One of the most popular contemporary writers in China suffers heavily from
Jia Pingwa has collected some 60 versions of pirate copies of his novel The
Ruined Capital (Fei Du), published in 1993.
He collected them at book-signing promotions in Beijing, Xi'an and Chengdu.
He said experts estimated the total number of illegal copies of the novel to
exceed 10 million.
For his latest work Qin Qiang, published in 2005, Jia has found seven
versions of illegal copies in Xi'an, the city where he lives.
"I have found pirate copies of every book of mine," Jia, who is attending the
CPPCC as a member of the Literary and Arts Circle, said.
"They not only infringed my copyright but also harmed
Jia pointed out that among the pirate books there were simple copies of his
published books, newly edited collections of his old works, and some books not
by him but put under his name.
Last year, a writer named Chen Yufu accused Jia of plagiarizing his novel,
Special Case Team No 1 in Jia's Corrupt Official No 1, but the latter proved to
be an illegal publication put out under Jia's name.
"We depend very much on the administrative means to punish piracy, but they
have proved not to be very effective," Jia said.
"I hope the police will get more involved in the crackdown on the source of
The National Copyright Administration (NCA) is China's administrative body
for protecting copyright and preventing piracy. The NCA can confiscate illegal
copies, impose fines, and revoke administrative permits of those who violate the
"In China we have both administrative and legal protection of copyright," Gui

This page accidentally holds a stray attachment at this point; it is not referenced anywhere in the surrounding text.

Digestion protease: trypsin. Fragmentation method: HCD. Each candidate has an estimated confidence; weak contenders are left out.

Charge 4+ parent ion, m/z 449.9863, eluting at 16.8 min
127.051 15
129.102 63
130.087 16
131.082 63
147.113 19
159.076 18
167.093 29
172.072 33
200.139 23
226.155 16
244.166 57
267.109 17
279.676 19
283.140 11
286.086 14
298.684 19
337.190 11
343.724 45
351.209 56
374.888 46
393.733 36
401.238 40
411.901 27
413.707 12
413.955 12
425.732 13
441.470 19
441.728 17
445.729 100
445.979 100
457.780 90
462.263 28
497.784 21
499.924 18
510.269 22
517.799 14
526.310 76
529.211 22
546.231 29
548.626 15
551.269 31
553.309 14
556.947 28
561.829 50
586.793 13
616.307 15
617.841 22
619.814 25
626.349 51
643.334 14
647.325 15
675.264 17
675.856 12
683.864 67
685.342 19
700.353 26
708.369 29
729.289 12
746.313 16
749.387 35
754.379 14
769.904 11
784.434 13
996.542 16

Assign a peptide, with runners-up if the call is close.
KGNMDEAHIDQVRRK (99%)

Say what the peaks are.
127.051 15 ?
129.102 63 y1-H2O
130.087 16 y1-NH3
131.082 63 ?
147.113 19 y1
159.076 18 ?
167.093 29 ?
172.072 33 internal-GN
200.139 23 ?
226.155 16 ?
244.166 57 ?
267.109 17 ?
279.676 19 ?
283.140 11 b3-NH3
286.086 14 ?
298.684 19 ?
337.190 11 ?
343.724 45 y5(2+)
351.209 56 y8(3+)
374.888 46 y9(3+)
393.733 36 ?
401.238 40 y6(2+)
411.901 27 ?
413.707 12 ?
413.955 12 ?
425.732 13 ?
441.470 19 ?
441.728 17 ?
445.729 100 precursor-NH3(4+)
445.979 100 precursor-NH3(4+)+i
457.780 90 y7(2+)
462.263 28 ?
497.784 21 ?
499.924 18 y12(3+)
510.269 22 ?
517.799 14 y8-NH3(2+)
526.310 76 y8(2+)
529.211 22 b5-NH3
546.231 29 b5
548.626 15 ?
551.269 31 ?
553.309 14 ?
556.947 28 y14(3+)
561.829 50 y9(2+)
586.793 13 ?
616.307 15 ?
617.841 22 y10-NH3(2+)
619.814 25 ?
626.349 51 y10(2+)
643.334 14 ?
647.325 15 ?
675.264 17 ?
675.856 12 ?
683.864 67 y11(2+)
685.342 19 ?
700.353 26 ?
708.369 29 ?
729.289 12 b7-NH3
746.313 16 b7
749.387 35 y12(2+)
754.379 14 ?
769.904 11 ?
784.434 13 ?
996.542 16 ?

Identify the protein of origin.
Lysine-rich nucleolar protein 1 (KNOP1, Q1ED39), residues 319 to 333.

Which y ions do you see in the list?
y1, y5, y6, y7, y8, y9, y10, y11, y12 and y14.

Xiaofeng, former vice-director of the NCA and a member of CPPCC's Journalism and
Publication Circle, said.
"The administrative methods are necessary and suitable to China's social
conditions, as the government has its advantage in fighting piracy, but
administrative means alone are not enough, and more legal actions are needed."
Shen Rengan, chairperson of the board of directors of the Copyright Society
of China, said China had established a relatively complete system of laws to
protect copyright, but the enforcement of those laws still needed to improve.
Also, people's concept of protecting copyright is often not very clear, he
"China is a very big country, and the economic and cultural development of
different areas are not balanced," Shen said.
"This contributed to the difficulty in promoting the concept of copyright."
The Copyright Society of China, where Shen works, is a non-governmental
organization formed by copyright professionals, legal workers and writers to
promote copyright knowledge. The society's activities include publishing the
Chinese Copyright magazine, providing training about copyright protection, and
helping people whose copyrights are infringed to file suits.
"We hope to make a contribution toward copyright protection, but this takes
effort from all sides," Shen said.
(China Daily 03/14/2007 page5)